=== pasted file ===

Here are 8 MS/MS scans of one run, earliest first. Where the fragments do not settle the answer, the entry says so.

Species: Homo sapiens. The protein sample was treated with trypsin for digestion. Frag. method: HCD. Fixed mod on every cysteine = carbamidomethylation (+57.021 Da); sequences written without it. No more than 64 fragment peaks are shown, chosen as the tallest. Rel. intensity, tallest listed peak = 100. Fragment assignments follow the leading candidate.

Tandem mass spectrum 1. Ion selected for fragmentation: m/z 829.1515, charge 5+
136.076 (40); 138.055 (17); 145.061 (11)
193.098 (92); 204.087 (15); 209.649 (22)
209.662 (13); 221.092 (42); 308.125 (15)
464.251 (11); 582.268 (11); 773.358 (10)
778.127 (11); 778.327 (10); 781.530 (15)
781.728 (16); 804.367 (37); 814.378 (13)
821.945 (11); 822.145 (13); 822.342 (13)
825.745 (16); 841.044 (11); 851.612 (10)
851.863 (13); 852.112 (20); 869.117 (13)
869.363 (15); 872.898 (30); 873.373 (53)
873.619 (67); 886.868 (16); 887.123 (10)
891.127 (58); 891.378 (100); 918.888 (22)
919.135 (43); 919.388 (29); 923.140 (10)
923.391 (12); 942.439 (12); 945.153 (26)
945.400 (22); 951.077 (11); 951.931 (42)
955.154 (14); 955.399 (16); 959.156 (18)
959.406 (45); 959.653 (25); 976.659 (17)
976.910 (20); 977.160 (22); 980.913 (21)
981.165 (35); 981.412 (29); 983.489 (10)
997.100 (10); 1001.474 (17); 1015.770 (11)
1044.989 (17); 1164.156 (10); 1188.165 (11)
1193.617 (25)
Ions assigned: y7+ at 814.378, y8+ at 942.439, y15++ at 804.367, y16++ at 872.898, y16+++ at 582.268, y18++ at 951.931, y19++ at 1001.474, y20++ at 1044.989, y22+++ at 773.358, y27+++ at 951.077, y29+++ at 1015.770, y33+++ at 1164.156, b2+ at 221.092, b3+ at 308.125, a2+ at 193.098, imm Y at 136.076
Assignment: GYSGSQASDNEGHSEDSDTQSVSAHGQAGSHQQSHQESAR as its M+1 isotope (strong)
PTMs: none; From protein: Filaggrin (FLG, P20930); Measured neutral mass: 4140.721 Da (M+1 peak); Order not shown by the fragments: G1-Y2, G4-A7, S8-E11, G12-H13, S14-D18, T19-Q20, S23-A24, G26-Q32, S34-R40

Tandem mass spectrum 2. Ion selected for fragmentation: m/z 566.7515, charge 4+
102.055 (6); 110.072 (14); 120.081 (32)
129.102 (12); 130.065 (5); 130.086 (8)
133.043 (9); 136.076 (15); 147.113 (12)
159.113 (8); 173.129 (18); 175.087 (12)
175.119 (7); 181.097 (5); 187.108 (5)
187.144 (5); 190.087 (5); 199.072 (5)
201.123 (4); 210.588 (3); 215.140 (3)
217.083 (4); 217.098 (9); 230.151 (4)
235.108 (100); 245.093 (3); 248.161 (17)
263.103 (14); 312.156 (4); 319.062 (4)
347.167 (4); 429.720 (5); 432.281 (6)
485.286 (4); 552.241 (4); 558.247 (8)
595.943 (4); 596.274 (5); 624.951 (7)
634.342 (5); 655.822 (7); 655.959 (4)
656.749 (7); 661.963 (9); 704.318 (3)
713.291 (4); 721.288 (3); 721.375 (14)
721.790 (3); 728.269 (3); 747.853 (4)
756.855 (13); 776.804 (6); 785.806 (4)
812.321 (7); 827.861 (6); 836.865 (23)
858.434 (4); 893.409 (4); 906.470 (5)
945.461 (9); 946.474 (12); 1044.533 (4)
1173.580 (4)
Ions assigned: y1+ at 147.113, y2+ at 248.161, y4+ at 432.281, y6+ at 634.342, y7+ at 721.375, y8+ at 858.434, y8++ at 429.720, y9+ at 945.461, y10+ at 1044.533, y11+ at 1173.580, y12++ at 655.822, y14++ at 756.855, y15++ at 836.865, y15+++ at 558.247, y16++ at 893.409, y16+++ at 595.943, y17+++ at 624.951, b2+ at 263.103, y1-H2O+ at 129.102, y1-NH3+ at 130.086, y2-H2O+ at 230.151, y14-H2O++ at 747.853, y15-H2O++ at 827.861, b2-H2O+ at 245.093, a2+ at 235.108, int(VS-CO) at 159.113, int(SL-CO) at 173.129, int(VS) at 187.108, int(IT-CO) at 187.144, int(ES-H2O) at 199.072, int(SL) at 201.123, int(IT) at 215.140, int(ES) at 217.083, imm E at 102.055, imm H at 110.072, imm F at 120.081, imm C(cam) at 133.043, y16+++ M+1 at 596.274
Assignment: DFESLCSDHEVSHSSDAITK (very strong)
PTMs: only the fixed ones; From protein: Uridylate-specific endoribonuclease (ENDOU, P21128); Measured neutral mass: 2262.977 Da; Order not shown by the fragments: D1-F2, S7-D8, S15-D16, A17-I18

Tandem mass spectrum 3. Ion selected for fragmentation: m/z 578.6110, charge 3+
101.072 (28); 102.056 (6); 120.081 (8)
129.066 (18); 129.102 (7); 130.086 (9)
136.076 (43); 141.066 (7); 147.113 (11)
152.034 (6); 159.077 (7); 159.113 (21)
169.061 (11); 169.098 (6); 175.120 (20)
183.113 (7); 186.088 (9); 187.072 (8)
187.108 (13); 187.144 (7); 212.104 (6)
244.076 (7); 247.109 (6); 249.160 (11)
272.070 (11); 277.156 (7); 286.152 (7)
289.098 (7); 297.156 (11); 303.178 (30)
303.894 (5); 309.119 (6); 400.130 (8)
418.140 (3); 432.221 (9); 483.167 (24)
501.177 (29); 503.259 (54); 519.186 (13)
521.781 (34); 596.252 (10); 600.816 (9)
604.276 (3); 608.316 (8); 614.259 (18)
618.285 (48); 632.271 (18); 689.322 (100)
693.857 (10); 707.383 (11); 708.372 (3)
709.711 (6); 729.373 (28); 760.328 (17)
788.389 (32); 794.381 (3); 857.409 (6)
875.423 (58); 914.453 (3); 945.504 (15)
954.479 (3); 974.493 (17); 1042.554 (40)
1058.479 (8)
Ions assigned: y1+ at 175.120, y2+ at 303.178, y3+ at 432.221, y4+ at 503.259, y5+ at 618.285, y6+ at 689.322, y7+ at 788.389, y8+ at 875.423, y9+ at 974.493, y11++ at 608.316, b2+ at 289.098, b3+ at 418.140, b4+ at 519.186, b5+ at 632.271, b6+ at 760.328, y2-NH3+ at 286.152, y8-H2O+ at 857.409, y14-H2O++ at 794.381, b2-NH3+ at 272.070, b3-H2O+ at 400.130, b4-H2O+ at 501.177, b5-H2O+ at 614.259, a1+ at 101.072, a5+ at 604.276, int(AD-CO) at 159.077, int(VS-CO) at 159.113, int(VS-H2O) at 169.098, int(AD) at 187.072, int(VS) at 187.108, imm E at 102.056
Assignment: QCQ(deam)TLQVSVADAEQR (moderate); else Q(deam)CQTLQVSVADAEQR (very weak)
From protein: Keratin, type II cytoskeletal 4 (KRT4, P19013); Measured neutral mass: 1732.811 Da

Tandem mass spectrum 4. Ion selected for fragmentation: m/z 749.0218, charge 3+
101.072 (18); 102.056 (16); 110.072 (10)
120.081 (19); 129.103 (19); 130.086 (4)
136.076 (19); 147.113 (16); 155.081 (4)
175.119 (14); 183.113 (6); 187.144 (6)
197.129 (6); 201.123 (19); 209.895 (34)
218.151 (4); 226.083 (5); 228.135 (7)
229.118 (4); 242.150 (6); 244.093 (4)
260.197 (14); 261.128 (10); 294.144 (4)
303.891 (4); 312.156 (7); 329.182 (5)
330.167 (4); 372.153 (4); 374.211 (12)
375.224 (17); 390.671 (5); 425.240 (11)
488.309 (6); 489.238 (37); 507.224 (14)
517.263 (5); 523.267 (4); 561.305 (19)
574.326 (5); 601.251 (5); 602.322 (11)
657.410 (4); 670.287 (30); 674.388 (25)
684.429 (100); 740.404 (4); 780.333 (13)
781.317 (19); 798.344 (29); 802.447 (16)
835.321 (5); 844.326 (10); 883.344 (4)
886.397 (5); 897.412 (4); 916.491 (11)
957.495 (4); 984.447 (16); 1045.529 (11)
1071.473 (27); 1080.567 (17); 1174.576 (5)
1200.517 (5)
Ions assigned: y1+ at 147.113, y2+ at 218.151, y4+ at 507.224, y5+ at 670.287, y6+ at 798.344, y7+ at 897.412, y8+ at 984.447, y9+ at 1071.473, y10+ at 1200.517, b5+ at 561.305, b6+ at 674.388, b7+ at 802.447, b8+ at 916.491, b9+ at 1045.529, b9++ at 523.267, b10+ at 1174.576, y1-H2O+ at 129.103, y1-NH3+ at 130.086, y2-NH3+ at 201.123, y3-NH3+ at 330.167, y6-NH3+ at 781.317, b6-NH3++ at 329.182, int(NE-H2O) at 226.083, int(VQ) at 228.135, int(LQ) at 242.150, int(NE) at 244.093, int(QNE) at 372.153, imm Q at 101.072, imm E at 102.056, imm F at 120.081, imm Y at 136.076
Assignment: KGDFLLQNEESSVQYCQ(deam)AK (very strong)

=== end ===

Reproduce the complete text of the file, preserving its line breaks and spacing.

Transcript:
Here are 8 MS/MS scans of one run, earliest first. Where the fragments do not settle the answer, the entry says so.

Species: Homo sapiens. The protein sample was treated with trypsin for digestion. Frag. method: HCD. Fixed mod on every cysteine = carbamidomethylation (+57.021 Da); sequences written without it. No more than 64 fragment peaks are shown, chosen as the tallest. Rel. intensity, tallest listed peak = 100. Fragment assignments follow the leading candidate.

Tandem mass spectrum 1. Ion selected for fragmentation: m/z 829.1515, charge 5+
136.076 (40); 138.055 (17); 145.061 (11)
193.098 (92); 204.087 (15); 209.649 (22)
209.662 (13); 221.092 (42); 308.125 (15)
464.251 (11); 582.268 (11); 773.358 (10)
778.127 (11); 778.327 (10); 781.530 (15)
781.728 (16); 804.367 (37); 814.378 (13)
821.945 (11); 822.145 (13); 822.342 (13)
825.745 (16); 841.044 (11); 851.612 (10)
851.863 (13); 852.112 (20); 869.117 (13)
869.363 (15); 872.898 (30); 873.373 (53)
873.619 (67); 886.868 (16); 887.123 (10)
891.127 (58); 891.378 (100); 918.888 (22)
919.135 (43); 919.388 (29); 923.140 (10)
923.391 (12); 942.439 (12); 945.153 (26)
945.400 (22); 951.077 (11); 951.931 (42)
955.154 (14); 955.399 (16); 959.156 (18)
959.406 (45); 959.653 (25); 976.659 (17)
976.910 (20); 977.160 (22); 980.913 (21)
981.165 (35); 981.412 (29); 983.489 (10)
997.100 (10); 1001.474 (17); 1015.770 (11)
1044.989 (17); 1164.156 (10); 1188.165 (11)
1193.617 (25)
Ions assigned: y7+ at 814.378, y8+ at 942.439, y15++ at 804.367, y16++ at 872.898, y16+++ at 582.268, y18++ at 951.931, y19++ at 1001.474, y20++ at 1044.989, y22+++ at 773.358, y27+++ at 951.077, y29+++ at 1015.770, y33+++ at 1164.156, b2+ at 221.092, b3+ at 308.125, a2+ at 193.098, imm Y at 136.076
Assignment: GYSGSQASDNEGHSEDSDTQSVSAHGQAGSHQQSHQESAR as its M+1 isotope (strong)
PTMs: none; From protein: Filaggrin (FLG, P20930); Measured neutral mass: 4140.721 Da (M+1 peak); Order not shown by the fragments: G1-Y2, G4-A7, S8-E11, G12-H13, S14-D18, T19-Q20, S23-A24, G26-Q32, S34-R40

Tandem mass spectrum 2. Ion selected for fragmentation: m/z 566.7515, charge 4+
102.055 (6); 110.072 (14); 120.081 (32)
129.102 (12); 130.065 (5); 130.086 (8)
133.043 (9); 136.076 (15); 147.113 (12)
159.113 (8); 173.129 (18); 175.087 (12)
175.119 (7); 181.097 (5); 187.108 (5)
187.144 (5); 190.087 (5); 199.072 (5)
201.123 (4); 210.588 (3); 215.140 (3)
217.083 (4); 217.098 (9); 230.151 (4)
235.108 (100); 245.093 (3); 248.161 (17)
263.103 (14); 312.156 (4); 319.062 (4)
347.167 (4); 429.720 (5); 432.281 (6)
485.286 (4); 552.241 (4); 558.247 (8)
595.943 (4); 596.274 (5); 624.951 (7)
634.342 (5); 655.822 (7); 655.959 (4)
656.749 (7); 661.963 (9); 704.318 (3)
713.291 (4); 721.288 (3); 721.375 (14)
721.790 (3); 728.269 (3); 747.853 (4)
756.855 (13); 776.804 (6); 785.806 (4)
812.321 (7); 827.861 (6); 836.865 (23)
858.434 (4); 893.409 (4); 906.470 (5)
945.461 (9); 946.474 (12); 1044.533 (4)
1173.580 (4)
Ions assigned: y1+ at 147.113, y2+ at 248.161, y4+ at 432.281, y6+ at 634.342, y7+ at 721.375, y8+ at 858.434, y8++ at 429.720, y9+ at 945.461, y10+ at 1044.533, y11+ at 1173.580, y12++ at 655.822, y14++ at 756.855, y15++ at 836.865, y15+++ at 558.247, y16++ at 893.409, y16+++ at 595.943, y17+++ at 624.951, b2+ at 263.103, y1-H2O+ at 129.102, y1-NH3+ at 130.086, y2-H2O+ at 230.151, y14-H2O++ at 747.853, y15-H2O++ at 827.861, b2-H2O+ at 245.093, a2+ at 235.108, int(VS-CO) at 159.113, int(SL-CO) at 173.129, int(VS) at 187.108, int(IT-CO) at 187.144, int(ES-H2O) at 199.072, int(SL) at 201.123, int(IT) at 215.140, int(ES) at 217.083, imm E at 102.055, imm H at 110.072, imm F at 120.081, imm C(cam) at 133.043, y16+++ M+1 at 596.274
Assignment: DFESLCSDHEVSHSSDAITK (very strong)
PTMs: only the fixed ones; From protein: Uridylate-specific endoribonuclease (ENDOU, P21128); Measured neutral mass: 2262.977 Da; Order not shown by the fragments: D1-F2, S7-D8, S15-D16, A17-I18

Tandem mass spectrum 3. Ion selected for fragmentation: m/z 578.6110, charge 3+
101.072 (28); 102.056 (6); 120.081 (8)
129.066 (18); 129.102 (7); 130.086 (9)
136.076 (43); 141.066 (7); 147.113 (11)
152.034 (6); 159.077 (7); 159.113 (21)
169.061 (11); 169.098 (6); 175.120 (20)
183.113 (7); 186.088 (9); 187.072 (8)
187.108 (13); 187.144 (7); 212.104 (6)
244.076 (7); 247.109 (6); 249.160 (11)
272.070 (11); 277.156 (7); 286.152 (7)
289.098 (7); 297.156 (11); 303.178 (30)
303.894 (5); 309.119 (6); 400.130 (8)
418.140 (3); 432.221 (9); 483.167 (24)
501.177 (29); 503.259 (54); 519.186 (13)
521.781 (34); 596.252 (10); 600.816 (9)
604.276 (3); 608.316 (8); 614.259 (18)
618.285 (48); 632.271 (18); 689.322 (100)
693.857 (10); 707.383 (11); 708.372 (3)
709.711 (6); 729.373 (28); 760.328 (17)
788.389 (32); 794.381 (3); 857.409 (6)
875.423 (58); 914.453 (3); 945.504 (15)
954.479 (3); 974.493 (17); 1042.554 (40)
1058.479 (8)
Ions assigned: y1+ at 175.120, y2+ at 303.178, y3+ at 432.221, y4+ at 503.259, y5+ at 618.285, y6+ at 689.322, y7+ at 788.389, y8+ at 875.423, y9+ at 974.493, y11++ at 608.316, b2+ at 289.098, b3+ at 418.140, b4+ at 519.186, b5+ at 632.271, b6+ at 760.328, y2-NH3+ at 286.152, y8-H2O+ at 857.409, y14-H2O++ at 794.381, b2-NH3+ at 272.070, b3-H2O+ at 400.130, b4-H2O+ at 501.177, b5-H2O+ at 614.259, a1+ at 101.072, a5+ at 604.276, int(AD-CO) at 159.077, int(VS-CO) at 159.113, int(VS-H2O) at 169.098, int(AD) at 187.072, int(VS) at 187.108, imm E at 102.056
Assignment: QCQ(deam)TLQVSVADAEQR (moderate); else Q(deam)CQTLQVSVADAEQR (very weak)
From protein: Keratin, type II cytoskeletal 4 (KRT4, P19013); Measured neutral mass: 1732.811 Da

Tandem mass spectrum 4. Ion selected for fragmentation: m/z 749.0218, charge 3+
101.072 (18); 102.056 (16); 110.072 (10)
120.081 (19); 129.103 (19); 130.086 (4)
136.076 (19); 147.113 (16); 155.081 (4)
175.119 (14); 183.113 (6); 187.144 (6)
197.129 (6); 201.123 (19); 209.895 (34)
218.151 (4); 226.083 (5); 228.135 (7)
229.118 (4); 242.150 (6); 244.093 (4)
260.197 (14); 261.128 (10); 294.144 (4)
303.891 (4); 312.156 (7); 329.182 (5)
330.167 (4); 372.153 (4); 374.211 (12)
375.224 (17); 390.671 (5); 425.240 (11)
488.309 (6); 489.238 (37); 507.224 (14)
517.263 (5); 523.267 (4); 561.305 (19)
574.326 (5); 601.251 (5); 602.322 (11)
657.410 (4); 670.287 (30); 674.388 (25)
684.429 (100); 740.404 (4); 780.333 (13)
781.317 (19); 798.344 (29); 802.447 (16)
835.321 (5); 844.326 (10); 883.344 (4)
886.397 (5); 897.412 (4); 916.491 (11)
957.495 (4); 984.447 (16); 1045.529 (11)
1071.473 (27); 1080.567 (17); 1174.576 (5)
1200.517 (5)
Ions assigned: y1+ at 147.113, y2+ at 218.151, y4+ at 507.224, y5+ at 670.287, y6+ at 798.344, y7+ at 897.412, y8+ at 984.447, y9+ at 1071.473, y10+ at 1200.517, b5+ at 561.305, b6+ at 674.388, b7+ at 802.447, b8+ at 916.491, b9+ at 1045.529, b9++ at 523.267, b10+ at 1174.576, y1-H2O+ at 129.103, y1-NH3+ at 130.086, y2-NH3+ at 201.123, y3-NH3+ at 330.167, y6-NH3+ at 781.317, b6-NH3++ at 329.182, int(NE-H2O) at 226.083, int(VQ) at 228.135, int(LQ) at 242.150, int(NE) at 244.093, int(QNE) at 372.153, imm Q at 101.072, imm E at 102.056, imm F at 120.081, imm Y at 136.076
Assignment: KGDFLLQNEESSVQYCQ(deam)AK (very strong)